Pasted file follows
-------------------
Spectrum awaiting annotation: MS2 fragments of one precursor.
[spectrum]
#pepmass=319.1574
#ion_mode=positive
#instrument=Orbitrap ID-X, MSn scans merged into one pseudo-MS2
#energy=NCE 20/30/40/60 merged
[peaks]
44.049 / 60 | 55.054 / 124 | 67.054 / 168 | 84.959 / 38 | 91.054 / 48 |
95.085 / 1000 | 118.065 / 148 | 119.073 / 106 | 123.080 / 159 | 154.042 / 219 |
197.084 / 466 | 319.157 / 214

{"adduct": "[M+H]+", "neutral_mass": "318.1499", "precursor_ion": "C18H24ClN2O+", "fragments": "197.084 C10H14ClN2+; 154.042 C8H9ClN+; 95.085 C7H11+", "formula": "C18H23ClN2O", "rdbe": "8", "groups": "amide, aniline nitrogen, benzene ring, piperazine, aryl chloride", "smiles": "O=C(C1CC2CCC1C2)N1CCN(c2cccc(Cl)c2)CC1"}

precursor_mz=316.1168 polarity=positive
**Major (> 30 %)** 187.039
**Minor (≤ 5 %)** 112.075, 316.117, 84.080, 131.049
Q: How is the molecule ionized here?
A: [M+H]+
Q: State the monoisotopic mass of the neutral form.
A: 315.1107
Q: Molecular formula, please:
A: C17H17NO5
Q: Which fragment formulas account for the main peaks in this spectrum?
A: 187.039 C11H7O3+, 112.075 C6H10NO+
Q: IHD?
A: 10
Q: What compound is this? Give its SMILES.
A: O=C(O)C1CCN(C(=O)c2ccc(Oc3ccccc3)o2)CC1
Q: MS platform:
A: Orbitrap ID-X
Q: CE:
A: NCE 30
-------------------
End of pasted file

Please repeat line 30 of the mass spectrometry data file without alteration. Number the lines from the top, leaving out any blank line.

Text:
A: NCE 30